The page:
We are regularly told that the monetary policy easing and bank subsidy efforts like the Term funding Scheme are to get credit flowing to smaller businesses, so how is that going?

Loans to small and medium-sized enterprises (SMEs) decreased by £0.2 billion.

Now there seems to be quite a contrast in the response of household borrowing especially of the unsecured kind and business lending does their not? The former has pushed higher since these policies began in the summer of 2013 and some of it has surged whereas the latter has mostly fallen. Or to put it another way only the latter will see the use of the word counterfactual.

The Bank of England has of course been claiming that it saved the UK economy with its August moves so we should be seeing a benefit in small business lending except the growth rate in the last 4 months has gone, -0.2%,0.1, -0.3%,-0.2%.


So far the UK economy has done pretty well after the EU leave vote which of course is awkward in itself for a Bank of England which predicted an immediate downturn. Of course it was even worse for the Forward Guidance of Governor Carney who predicted an interest-rate rise in such circumstances as recently as January 2016 and then cut them. However so far so good as the Manufacturing PMI business survey told us today.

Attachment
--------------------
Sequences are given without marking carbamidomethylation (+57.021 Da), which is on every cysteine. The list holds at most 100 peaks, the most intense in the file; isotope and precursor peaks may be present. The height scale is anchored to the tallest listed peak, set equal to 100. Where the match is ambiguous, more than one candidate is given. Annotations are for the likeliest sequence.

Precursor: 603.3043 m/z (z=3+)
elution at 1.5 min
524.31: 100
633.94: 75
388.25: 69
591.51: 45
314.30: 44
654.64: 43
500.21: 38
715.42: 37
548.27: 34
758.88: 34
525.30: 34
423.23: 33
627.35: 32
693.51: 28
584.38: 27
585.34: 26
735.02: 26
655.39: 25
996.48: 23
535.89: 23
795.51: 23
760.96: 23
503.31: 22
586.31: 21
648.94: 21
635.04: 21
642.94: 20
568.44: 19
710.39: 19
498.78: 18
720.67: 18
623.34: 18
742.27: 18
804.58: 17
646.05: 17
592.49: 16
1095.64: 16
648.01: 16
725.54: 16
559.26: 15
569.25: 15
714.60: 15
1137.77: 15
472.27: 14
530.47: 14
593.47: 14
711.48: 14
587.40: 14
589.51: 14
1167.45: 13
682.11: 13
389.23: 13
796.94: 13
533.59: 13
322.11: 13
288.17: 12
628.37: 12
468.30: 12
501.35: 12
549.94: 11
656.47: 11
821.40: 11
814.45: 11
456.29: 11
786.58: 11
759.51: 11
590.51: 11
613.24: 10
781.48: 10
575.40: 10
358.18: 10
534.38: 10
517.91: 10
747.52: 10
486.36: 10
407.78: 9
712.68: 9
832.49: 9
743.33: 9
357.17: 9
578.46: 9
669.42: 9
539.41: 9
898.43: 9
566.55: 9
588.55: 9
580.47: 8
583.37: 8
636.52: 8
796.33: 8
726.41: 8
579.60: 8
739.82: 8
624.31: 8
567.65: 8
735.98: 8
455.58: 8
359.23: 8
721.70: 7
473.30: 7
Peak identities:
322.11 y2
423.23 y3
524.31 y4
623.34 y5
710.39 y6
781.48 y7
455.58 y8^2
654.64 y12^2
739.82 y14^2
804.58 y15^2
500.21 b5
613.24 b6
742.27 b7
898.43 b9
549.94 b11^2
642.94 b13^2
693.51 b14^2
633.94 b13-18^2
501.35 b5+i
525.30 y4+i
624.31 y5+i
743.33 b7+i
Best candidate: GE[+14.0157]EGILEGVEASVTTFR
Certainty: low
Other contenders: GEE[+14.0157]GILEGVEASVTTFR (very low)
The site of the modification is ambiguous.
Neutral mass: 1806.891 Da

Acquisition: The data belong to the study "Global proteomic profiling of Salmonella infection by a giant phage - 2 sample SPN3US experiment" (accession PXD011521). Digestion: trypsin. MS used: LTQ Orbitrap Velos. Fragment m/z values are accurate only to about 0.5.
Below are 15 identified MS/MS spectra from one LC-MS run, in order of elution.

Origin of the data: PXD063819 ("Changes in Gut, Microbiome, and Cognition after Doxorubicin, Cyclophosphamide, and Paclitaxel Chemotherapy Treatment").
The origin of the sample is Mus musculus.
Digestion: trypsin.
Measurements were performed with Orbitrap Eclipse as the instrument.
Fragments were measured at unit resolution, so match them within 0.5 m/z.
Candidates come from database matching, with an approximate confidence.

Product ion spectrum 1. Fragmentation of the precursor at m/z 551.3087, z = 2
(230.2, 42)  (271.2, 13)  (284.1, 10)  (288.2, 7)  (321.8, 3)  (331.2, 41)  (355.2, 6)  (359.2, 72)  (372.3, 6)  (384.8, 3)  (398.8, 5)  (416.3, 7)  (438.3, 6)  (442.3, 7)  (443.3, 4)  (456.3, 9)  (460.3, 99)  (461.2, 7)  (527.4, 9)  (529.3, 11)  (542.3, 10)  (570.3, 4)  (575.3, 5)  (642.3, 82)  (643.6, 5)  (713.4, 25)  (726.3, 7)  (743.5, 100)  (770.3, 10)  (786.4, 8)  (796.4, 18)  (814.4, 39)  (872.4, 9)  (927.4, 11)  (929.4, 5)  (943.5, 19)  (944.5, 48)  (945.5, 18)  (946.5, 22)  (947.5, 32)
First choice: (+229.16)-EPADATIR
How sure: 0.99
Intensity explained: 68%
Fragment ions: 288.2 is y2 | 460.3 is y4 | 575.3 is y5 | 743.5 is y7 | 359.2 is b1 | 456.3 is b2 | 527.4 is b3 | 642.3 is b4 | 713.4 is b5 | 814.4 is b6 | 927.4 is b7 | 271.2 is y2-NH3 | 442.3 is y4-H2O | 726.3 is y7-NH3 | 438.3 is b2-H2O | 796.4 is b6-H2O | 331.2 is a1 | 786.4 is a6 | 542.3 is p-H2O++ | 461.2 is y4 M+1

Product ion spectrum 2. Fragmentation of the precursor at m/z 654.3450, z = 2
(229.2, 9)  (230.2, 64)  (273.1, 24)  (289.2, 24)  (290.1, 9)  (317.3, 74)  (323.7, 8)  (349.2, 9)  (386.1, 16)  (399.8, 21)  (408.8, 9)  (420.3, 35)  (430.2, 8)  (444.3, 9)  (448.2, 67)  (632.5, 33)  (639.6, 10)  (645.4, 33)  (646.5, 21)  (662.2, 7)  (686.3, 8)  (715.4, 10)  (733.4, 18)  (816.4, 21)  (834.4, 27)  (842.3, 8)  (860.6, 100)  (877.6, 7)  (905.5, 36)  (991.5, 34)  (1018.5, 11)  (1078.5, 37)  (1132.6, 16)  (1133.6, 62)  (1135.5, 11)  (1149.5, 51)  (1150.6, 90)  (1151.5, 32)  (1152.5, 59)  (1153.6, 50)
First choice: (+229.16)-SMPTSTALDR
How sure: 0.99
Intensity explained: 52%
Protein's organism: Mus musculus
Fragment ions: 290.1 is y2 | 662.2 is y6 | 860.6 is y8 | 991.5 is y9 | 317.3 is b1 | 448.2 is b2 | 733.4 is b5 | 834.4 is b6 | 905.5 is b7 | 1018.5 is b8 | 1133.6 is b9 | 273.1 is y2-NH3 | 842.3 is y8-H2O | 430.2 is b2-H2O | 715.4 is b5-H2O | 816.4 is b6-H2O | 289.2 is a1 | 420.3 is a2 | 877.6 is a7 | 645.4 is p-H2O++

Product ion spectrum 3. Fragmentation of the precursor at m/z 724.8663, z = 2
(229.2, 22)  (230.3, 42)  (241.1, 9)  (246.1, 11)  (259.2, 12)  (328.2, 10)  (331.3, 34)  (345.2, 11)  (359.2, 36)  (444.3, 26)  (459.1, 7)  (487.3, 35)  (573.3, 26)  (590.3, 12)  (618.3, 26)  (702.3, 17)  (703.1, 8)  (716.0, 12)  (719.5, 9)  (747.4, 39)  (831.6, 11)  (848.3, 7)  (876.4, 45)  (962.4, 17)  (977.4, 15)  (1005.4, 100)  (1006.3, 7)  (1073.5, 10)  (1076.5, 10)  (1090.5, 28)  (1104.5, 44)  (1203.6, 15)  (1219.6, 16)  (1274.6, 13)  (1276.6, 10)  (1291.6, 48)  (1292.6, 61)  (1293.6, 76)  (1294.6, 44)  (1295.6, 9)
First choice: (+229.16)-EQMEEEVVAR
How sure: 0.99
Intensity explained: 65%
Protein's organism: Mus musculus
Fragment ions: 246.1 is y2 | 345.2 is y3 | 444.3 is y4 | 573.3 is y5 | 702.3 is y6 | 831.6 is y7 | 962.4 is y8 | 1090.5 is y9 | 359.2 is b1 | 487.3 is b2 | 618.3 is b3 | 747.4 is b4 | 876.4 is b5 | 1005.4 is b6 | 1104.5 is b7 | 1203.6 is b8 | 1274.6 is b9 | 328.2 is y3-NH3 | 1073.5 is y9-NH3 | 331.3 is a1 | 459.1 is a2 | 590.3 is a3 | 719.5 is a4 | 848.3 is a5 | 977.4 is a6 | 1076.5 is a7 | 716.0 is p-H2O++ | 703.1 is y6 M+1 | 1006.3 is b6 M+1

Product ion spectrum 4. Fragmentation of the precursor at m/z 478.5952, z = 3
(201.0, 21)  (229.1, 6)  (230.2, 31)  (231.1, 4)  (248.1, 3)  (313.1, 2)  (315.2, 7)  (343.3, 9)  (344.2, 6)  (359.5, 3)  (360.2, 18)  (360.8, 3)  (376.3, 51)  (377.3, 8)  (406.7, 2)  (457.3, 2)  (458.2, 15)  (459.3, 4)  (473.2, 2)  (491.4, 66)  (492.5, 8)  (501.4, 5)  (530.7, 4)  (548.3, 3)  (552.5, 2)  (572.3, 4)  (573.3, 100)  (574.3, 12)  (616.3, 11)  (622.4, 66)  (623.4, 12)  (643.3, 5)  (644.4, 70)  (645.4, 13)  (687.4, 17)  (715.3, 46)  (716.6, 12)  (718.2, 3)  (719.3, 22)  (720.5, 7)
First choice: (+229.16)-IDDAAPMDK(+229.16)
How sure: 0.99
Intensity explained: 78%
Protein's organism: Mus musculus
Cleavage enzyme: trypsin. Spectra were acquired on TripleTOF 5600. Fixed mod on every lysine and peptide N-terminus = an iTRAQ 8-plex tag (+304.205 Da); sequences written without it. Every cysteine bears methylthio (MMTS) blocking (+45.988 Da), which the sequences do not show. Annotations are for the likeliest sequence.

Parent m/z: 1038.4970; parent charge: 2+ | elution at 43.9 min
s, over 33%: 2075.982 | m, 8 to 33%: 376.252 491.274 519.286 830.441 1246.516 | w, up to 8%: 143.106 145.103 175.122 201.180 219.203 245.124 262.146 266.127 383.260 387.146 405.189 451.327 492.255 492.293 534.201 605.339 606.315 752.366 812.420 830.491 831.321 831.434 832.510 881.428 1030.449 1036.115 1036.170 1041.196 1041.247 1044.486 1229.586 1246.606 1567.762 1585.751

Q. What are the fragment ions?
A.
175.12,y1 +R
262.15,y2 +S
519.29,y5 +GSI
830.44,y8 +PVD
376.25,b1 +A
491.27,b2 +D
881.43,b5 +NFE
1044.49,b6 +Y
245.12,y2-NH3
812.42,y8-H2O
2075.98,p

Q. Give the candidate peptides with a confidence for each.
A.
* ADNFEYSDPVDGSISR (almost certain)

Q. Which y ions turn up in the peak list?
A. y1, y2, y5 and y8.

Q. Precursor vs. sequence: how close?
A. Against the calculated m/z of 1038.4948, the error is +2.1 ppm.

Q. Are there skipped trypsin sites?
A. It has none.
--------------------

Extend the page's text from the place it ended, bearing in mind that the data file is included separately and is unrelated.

The survey is signalling quarterly manufacturing output growth close to the 1.5% mark so far in the opening quarter which, if achieved, would be one of the best performances over the past seven years.

The rub in Shakesperian terms will come later in 2017 from this.

“On the price front, input costs and output charges are still rising at near survey record rates. However, the recent easing in both suggests that the impact of the weak sterling exchange rate on prices is starting to subside, providing welcome respite with regards to pipeline inflationary pressures.

But of course by easing the Bank of England made this worse and not better. The reason it did so is that it has a Governor who even those who support him are thinking he appoints people who are “Friends of Mark” which of course I have labelled for some time as “Carney’s Cronies”. The saddest part is that the welcome introduction of more women to the Bank of England has been affected by this as there are plenty of intelligent capable women around. The point of having nine members of the Monetary Policy Committee is to benefit from different views not have them ruled like the nine Nazgul in The Lord of the Rings.